• And because there are still people who believe such nonsense
  •  And because there is a need for posts like this

What Feminism Got Wrong


Since its very inception (or shall we say modern inception), the Feminist movement has focused almost exclusively on equality for women in the workforce.  Equal pay for equal work is a phrase we’ve all heard countless times.  I have no problem with this idea of course, but the more I ponder the state of modern women I’m coming to realize that perhaps feminism lost a great deal of its purpose by focusing itself far too narrowly.  Should not the greater goal of feminism be that women be viewed & treated as the intellectual equals of men in all aspects of society?  Notice that I said INTELLECTUAL equals.  I’m not one of these disillusioned idiots who tries to argue that men & women are physically equivalent.  Duh, of course we’re not.  (If we were, that would be pretty boring!)  But it’s like comparing apples & oranges; both are fruits but they are physically & biologically quite different.  Yet neither of them could realistically be argued to be better or worse.  Same goes for men & women.  Physically we are quite different but life isn’t a competition & neither gender is inherently better or worse.  Now that we’ve covered the most basic premise, let us carry on to greater ideas.

feminism

A theme I read & hear about frequently nowadays is the trend of well-educated women, often with high-powered careers, opting out of the workforce in favor of staying home with their children (or even occasionally without any children).  Old-school feminists often view this as a severe failure & bemoan how modern women could make such “selfish” choices after all they did to pave the way for opportunities for women today.  And yet if one is to be logical, one cannot help but realize that these women have legitimate reasons for leaving behind even successful, rewarding careers to raise their children full-time.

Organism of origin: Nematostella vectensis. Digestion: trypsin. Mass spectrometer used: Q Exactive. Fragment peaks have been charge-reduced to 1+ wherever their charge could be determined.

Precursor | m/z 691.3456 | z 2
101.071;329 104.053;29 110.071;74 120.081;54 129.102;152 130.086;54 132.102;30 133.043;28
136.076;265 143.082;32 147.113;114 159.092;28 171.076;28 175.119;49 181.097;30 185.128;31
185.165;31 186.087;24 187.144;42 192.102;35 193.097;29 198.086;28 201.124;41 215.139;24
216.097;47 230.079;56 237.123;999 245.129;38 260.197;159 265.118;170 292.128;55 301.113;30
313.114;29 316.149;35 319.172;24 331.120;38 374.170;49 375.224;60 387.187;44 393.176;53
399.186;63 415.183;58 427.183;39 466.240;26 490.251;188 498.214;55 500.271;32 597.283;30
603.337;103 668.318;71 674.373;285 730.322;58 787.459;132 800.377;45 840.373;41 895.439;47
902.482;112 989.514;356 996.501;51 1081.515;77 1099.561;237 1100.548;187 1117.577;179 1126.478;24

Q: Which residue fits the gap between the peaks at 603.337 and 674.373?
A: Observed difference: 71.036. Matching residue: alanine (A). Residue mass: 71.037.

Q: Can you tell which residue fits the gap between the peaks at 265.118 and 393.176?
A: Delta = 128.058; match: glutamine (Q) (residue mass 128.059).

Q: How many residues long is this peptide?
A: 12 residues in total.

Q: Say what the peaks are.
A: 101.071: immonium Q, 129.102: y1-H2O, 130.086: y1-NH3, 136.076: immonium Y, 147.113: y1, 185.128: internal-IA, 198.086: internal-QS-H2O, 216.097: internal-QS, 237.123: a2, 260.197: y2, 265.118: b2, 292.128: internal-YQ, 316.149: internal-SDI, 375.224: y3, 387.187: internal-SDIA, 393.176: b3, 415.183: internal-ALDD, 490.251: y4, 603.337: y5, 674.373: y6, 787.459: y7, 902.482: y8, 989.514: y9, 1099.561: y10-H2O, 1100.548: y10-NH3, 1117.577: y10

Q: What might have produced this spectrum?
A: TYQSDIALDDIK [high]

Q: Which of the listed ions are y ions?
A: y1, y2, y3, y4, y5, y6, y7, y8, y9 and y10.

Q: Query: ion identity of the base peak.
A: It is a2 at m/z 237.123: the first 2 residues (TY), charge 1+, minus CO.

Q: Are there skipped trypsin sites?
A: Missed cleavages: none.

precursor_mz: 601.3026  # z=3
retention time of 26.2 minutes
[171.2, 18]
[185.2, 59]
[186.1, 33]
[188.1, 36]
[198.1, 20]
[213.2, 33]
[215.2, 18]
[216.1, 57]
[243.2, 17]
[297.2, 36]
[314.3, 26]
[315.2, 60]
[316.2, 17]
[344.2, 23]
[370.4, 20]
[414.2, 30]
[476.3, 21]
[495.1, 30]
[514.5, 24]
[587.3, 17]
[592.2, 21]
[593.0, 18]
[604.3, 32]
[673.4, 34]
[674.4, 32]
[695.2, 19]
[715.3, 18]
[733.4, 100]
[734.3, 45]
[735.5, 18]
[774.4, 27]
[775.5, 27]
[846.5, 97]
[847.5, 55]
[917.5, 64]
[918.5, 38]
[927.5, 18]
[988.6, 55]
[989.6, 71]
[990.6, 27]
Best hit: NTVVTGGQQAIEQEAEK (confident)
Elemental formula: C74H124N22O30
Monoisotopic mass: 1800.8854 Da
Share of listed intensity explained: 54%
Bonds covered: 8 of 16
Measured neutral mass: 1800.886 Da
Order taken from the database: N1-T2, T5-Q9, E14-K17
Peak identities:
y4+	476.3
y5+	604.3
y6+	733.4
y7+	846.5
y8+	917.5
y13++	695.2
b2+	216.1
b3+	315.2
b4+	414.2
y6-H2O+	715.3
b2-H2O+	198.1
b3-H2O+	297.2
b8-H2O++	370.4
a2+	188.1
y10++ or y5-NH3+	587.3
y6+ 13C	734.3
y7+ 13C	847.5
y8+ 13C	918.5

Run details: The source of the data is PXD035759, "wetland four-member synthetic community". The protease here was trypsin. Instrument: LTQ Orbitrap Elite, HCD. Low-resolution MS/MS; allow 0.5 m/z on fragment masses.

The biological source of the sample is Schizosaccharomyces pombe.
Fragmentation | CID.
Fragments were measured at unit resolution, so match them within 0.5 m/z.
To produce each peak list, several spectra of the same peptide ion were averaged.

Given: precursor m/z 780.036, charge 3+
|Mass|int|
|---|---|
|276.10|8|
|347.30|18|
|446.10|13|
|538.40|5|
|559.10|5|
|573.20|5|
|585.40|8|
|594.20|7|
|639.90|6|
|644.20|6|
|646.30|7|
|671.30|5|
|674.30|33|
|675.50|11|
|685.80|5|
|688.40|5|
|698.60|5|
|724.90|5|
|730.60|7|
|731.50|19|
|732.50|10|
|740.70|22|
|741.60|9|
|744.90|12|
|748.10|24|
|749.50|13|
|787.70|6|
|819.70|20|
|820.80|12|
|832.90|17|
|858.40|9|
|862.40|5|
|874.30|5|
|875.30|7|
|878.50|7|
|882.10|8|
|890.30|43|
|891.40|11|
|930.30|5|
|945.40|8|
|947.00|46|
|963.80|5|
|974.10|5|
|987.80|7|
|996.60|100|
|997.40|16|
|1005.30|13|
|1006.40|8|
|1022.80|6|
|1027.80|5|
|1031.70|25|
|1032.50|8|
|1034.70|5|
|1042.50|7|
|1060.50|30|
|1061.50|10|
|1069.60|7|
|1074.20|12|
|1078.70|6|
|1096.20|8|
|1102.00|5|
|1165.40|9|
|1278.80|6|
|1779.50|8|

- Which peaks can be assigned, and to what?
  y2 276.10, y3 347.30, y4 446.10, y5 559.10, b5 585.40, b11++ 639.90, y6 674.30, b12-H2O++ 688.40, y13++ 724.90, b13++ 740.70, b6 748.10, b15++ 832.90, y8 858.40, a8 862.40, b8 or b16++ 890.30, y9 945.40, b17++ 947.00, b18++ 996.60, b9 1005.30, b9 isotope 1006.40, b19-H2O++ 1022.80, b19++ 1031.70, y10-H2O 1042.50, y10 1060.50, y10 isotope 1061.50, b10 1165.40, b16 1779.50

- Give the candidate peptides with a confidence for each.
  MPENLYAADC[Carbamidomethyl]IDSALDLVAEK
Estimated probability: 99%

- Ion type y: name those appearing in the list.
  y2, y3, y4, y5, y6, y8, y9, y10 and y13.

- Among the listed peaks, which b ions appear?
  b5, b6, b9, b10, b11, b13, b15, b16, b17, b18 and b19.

What I’m trying to argue here is that the greater goal of feminism ought to be making it acceptable for women to choose any path in life.  A woman shouldn’t feel the need to justify her choices, no matter what they are, every time someone asks “What do you do?”  If one woman wants to be a doctor or a lawyer or a CEO of a powerful company, great.  But if another woman wants to be “just” a stay-at-home mom, that’s great too.  The point is that we have that CHOICE.  It’s all about having the power to DECIDE what we want to do.  And having the humility to realize that there isn’t one “right” path for all women to follow.  Indeed there are many equally valid paths in life that we may choose, & what’s even greater is that throughout our lives we can choose to walk various ones at various times.  For example, right now I’m focusing on my nursing career.  I love my job but I also know it’s not going to be the center of my life forever.  In fact my therapist recently challenged me to consider whether having a career as the “center” of my life is ever a healthy idea.  She stated that regardless of age or gender, a career really shouldn’t be the main focus of anyone’s life.  And I’m inclined to think she’s right.  Having a career you love is wonderful & truly enriches the quality of your life.  But it shouldn’t be everything.  It shouldn’t be THE THING that defines you.

I’m straying from my point, but what I am trying to say is that right now I am more career-focused.  But somewhere in the next three to ten years I very much believe I will become more family-focused.  I already know that I don’t want to work full-time, if at all possible, when I have young children.  I know some women can handle that & that’s great.  But I know that my mentality couldn’t handle it, & I feel that being a nurse & being a mom are both far too important to potentially screw up by stretching myself too thin.  Thus, when I have young children I hope to work only part-time if at all possible.  If you should ask why I would choose my children over my career, it’s because I know that I have the rest of my life to work.  Excluding major health problems, there is no limit on how long I can be a nurse or when I can go to grad school to advance my career.  However, there is a very limited window in which my children will be young & very much in need of my care & guidance.  And even though the prospect of raising children is something I still cannot imagine I am up to, I know I would never forgive myself for missing that window of time with them.  Later when my children are a little older, there is no reason to believe I wouldn’t be able to work full-time again & even go back to school to advance my career.  Again, the point is that at various points in our lives we can choose various paths that serve us best.